You can press moss directly on to the mix. With other plants, you’ll need to dig tiny holes and plant them as you would a regular plant outdoors or in a container. You may need to separate or root prune even small nursery plants before placing them in a terrarium. There’s not a lot of room in there.

Top off your creation with additional items like trinkets, tiny doll-house figurines, sea glass, and the like. Once finished, use a spritzer to lightly dampen moss, or a funnel to gently water other plants.

Then place your terrarium in a spot where it gets indirect sunlight or artificial light. Don’t sit it in a window that receives hot afternoon sun, or on a radiator or other heat source. Your terrarium plants could quickly cook.

Now step back and enjoy the tiny green world you’ve created!

Fall Container Gardens – Plan Now for Spectacular Autumn Color

Fall Container Garden1 150x150 Fall Container Gardens – Plan Now for Spectacular Autumn Color
Fall Container Garden

Cool autumn days means it’s time for fall container gardens. Pots planted in the spring and summer are starting to look a bit tired, and a gardener’s thoughts turn to planning containers filled with spectacular autumn color.

What are you looking for in fall container gardens?

Vibrant Autumn Shades for Spectacular Autumn Color

Colors need not be muted in the fall. Look for plant and pot combos of reds, oranges, yellows, browns, bronzes and purples. These shades are in context with the surrounding fall landscape.

Ornamental kale and cabbage are wonderful additions to fall container gardens, adorned with color that only get richer as the temperature drops. Other good bets are the Heucheras, Sedums and Sedges, as well as ornamental grasses like Red Fountain Grass. Compliment your arrangements with a sprinkling of gourds, pumpkins, fruits, corn stalks and/or berry-laden branches.

It’s going to turn colder sooner or later, so think cold-tolerant annuals and perennials planted in containers that aren’t damaged by unexpected freezes.

Cold Loving Annuals for Fall Container Gardens

Can annuals like – even thrive – in cold weather? Here are a few that stand up to the challenge.

  • ornamental cabbage
  • flowering kale
  • sage
  • flax
  • annual grasses
  • pansies
  • creeping wire grass

Hardy Perennials for Autumn Pots

Hardy perennials come in a variety of vibrant colors, from deep reds and crimsons to burnt oranges and mellow browns, to bright greens and lovely purple shades.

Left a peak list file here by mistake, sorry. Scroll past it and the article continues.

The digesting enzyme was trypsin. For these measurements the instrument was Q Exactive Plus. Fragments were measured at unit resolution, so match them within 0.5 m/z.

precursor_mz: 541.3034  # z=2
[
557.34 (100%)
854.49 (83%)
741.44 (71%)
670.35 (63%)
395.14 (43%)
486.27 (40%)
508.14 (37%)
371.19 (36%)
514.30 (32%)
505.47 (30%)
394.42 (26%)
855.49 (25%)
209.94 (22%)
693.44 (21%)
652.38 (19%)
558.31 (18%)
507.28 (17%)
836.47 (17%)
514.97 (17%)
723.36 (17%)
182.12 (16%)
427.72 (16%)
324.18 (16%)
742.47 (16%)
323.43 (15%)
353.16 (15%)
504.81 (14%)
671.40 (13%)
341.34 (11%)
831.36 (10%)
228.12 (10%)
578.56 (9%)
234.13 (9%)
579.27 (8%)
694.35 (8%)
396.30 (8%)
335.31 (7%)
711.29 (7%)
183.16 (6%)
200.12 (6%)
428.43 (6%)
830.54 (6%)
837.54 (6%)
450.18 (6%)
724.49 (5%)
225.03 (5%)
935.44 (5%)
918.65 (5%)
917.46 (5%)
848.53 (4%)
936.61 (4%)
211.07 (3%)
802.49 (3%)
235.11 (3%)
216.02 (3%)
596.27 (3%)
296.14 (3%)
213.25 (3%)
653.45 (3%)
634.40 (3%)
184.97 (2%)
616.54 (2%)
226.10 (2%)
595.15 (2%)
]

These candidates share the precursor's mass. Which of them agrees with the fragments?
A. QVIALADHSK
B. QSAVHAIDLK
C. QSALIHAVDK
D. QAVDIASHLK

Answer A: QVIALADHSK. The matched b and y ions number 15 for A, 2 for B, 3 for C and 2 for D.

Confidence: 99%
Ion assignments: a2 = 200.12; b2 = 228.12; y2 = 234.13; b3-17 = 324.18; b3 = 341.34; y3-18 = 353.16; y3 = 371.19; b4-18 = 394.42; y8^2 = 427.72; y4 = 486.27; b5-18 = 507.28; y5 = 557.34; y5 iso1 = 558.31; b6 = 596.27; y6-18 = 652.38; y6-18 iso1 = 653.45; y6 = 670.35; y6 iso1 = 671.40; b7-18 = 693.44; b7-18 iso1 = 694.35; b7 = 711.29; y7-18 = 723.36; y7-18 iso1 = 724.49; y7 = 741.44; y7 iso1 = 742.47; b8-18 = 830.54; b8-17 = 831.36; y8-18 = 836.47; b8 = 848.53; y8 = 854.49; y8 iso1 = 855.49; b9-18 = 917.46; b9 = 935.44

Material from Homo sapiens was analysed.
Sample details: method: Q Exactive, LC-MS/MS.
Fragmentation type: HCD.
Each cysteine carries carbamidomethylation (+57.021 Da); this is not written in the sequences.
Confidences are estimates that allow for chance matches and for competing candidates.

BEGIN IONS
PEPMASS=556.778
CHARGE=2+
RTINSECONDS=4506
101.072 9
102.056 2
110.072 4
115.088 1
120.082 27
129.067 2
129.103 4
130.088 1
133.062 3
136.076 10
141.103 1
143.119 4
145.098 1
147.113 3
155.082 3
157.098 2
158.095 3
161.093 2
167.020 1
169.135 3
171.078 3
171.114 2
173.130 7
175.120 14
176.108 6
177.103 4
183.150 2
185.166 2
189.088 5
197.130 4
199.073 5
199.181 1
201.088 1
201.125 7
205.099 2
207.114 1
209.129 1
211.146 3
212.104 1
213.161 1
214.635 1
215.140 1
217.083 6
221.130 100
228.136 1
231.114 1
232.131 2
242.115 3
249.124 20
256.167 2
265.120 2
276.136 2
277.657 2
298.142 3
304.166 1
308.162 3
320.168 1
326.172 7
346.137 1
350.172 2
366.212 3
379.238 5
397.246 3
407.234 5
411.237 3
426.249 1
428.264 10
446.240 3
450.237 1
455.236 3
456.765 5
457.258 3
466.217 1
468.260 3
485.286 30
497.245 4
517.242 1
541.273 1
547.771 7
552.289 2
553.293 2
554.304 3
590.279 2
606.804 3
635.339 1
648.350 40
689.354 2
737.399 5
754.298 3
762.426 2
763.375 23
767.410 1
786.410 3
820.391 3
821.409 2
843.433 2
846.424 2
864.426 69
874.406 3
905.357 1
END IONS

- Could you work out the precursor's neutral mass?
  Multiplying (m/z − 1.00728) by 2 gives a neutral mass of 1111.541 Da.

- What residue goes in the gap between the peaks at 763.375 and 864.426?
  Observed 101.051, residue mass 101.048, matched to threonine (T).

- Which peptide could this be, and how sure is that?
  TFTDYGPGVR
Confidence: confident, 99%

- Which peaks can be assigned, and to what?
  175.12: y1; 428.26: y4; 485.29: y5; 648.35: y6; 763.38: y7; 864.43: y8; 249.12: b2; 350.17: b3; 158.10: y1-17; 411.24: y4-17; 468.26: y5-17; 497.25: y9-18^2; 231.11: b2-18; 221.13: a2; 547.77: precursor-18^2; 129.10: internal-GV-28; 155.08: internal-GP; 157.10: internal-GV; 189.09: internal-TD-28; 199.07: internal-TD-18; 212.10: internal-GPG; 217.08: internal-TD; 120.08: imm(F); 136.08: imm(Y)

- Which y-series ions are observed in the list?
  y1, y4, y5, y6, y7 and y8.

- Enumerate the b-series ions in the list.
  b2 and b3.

• Heuchera (Coral Bells) – come in a variety of colors and textures suitable for fall arrangements
  • Sedum – low forms are perfect for the center of medium-width pot
  • Ornamental Grasses – many dry into a rich, royal gold or tan, and last into the winter
  • Lambs Ears – soft velvety texture contrasts well with grasses and spiky kales
  • Ivys – great trailing plants
  • Creeping Jenny – another spiller that transitions well into the fall

To ensure that your perennials thrive in the cold months, consider using varieties that survive 2 zones north of your area.

Containers that Weather the Weather Well

If you want to leave your fall containers outdoors into the winter months, make sure you have a container that can stand up to the big freeze. Natural terra-cotta will wick moisture and is prone to cracking when the temperature drops below freezing. Even glazed terra-cotta may not be able to survive. So use materials impervious to the deep freeze, such as plastic, foam, metal, wood, concrete, fiberglass or stone.

There is one terra-cotta pot you can use in cold weather – one made from Italian terra-cotta, considered the elite of terra-cotta pots. They’re pricy, but withstand temps down to -20 degrees.

So don’t let a little nip in the air keep you from planting and enjoying fall container garden creations. They’re plenty of great plant and pot choices out there for you to use in putting together your showcase fall container gardens.